Welcome   |   Login   |   Sign Up   |
Make This your Homepage   |   advanced research  SEARCH  

LIBYA/ Is this revenge for Gaddafi?

September Thu 13, 2012

(Infophoto)  (Infophoto)

J. Christopher Stevens, the American ambassador who was killed yesterday in Benghazi, was not just any diplomat. Not only because he was a former Peace Corps volunteer who spoke Arabic in his youth, and had refined his knowledge by living for two years in the mountains of Morocco, and not only because he was an expert who had worked for most of his career in the Near and Middle East, but especially because he was the diplomatic representative from Washington who arrived in Benghazi in April of last year on board a Greek merchant ship to get in touch with the leaders of the revolt against Gaddafi. Then, in his role as ambassador to the provisional government set up by the insurgents, he was responsible for supplying them with arms and ammunition. Later, after the defeat and killing of Gaddafi, he was transferred from Benghazi to Tripoli where he reopened the U.S. Embassy. In Benghazi, which he believed he know well, he evidently felt confident to the point that, apparently, he had no escort. This is really surprising when you consider that American ambassadors and consuls live under police protection even in countries that are far less problematic, including Italy.

The casus belli, the reason, behind the attack on the headquarters of the U.S. consulate in Benghazi - where he was with three other Americans who lost their lives with him - was the news of a video about Muhammad, which may have been produced by Coptic Christian Americans of Egyptian origin. In the eyes of most Muslims, such a thing would be outrageous in itself. According to a saying, the Prophet cannot be the subject of plays and, thus, videos regardless of whether or not those videos are respectful. In any case it is considered a sacrilege.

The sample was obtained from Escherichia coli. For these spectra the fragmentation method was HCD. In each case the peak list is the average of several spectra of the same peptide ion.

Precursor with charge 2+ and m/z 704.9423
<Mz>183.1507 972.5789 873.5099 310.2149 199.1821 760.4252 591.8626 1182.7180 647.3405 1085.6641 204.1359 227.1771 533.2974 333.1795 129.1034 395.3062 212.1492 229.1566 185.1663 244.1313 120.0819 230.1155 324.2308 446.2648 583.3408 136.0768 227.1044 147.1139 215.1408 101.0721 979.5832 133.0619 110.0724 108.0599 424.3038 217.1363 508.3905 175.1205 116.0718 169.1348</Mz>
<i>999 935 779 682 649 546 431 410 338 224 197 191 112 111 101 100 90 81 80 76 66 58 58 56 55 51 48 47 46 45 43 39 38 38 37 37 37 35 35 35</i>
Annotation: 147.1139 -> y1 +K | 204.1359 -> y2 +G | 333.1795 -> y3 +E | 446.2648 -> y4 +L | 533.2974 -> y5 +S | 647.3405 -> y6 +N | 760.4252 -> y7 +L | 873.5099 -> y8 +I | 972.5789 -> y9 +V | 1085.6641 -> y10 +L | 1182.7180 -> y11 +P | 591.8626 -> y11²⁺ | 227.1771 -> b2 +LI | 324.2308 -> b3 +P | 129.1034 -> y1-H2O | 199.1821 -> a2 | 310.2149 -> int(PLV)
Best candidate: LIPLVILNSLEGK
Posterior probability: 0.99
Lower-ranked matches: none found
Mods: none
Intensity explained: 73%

It therefore seems strange that Copts, even if they were Americans, would not know what consequences such an initiative would have in the Muslim world. In fact, the news was not taken well in the Arab world, and demonstrations culminating in sieges of the American embassies occurred in other countries as well, including in Egypt. It was also the anniversary of the attack on the Twin Towers of September 11, and we know that, in the Arab world, anniversaries of such events arouse the desire to replicate them, at least in so far as is possible.



  PAG. SUCC. >